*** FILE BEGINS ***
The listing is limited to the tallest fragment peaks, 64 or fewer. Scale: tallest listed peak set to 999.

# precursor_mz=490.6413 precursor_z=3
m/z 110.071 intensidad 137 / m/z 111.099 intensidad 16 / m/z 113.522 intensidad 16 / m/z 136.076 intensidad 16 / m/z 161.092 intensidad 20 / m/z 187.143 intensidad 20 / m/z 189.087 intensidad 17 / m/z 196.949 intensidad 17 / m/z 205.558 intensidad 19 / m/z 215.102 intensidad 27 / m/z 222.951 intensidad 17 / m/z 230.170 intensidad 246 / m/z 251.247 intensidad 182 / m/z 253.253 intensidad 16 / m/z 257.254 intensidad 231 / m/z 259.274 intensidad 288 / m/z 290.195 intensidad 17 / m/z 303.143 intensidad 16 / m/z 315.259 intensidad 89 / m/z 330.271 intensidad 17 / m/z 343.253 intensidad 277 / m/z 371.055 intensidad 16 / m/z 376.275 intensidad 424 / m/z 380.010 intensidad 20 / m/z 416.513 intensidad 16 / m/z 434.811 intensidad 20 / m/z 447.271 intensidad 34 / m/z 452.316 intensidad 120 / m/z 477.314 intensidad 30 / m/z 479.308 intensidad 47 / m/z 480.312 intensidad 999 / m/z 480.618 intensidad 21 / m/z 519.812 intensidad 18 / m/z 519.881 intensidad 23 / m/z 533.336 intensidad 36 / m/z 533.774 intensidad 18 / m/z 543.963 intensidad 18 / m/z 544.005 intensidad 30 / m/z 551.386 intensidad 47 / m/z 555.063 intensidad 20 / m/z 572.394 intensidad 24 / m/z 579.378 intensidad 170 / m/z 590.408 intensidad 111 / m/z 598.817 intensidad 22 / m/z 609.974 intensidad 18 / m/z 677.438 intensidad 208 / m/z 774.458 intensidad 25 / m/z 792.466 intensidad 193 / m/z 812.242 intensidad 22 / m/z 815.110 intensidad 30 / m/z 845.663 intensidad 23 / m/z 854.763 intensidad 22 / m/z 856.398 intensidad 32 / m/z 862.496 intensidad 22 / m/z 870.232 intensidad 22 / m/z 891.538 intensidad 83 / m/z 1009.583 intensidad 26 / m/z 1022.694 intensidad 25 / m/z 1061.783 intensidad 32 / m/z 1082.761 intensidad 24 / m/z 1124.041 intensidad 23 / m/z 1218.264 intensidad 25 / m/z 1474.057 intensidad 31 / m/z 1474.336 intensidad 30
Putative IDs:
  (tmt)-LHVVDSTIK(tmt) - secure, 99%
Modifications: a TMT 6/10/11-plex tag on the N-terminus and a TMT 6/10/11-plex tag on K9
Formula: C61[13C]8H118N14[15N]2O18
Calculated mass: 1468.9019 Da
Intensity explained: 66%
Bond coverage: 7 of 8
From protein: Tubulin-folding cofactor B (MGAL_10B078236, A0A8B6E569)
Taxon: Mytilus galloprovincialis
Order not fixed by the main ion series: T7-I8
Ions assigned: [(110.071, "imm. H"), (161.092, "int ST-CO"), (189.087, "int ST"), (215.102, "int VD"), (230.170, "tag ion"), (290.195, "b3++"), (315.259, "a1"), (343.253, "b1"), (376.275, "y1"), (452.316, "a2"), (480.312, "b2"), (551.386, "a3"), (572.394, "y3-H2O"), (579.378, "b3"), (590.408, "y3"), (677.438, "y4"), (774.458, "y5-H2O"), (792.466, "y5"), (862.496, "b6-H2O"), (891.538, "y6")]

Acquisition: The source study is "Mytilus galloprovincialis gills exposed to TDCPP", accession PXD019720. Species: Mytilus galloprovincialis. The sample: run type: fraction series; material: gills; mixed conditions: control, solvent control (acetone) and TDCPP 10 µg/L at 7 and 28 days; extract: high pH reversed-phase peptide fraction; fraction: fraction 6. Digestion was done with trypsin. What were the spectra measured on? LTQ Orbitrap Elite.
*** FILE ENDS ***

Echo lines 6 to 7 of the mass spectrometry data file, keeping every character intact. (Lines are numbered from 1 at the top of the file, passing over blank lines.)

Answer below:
Modifications: a TMT 6/10/11-plex tag on the N-terminus and a TMT 6/10/11-plex tag on K9
Formula: C61[13C]8H118N14[15N]2O18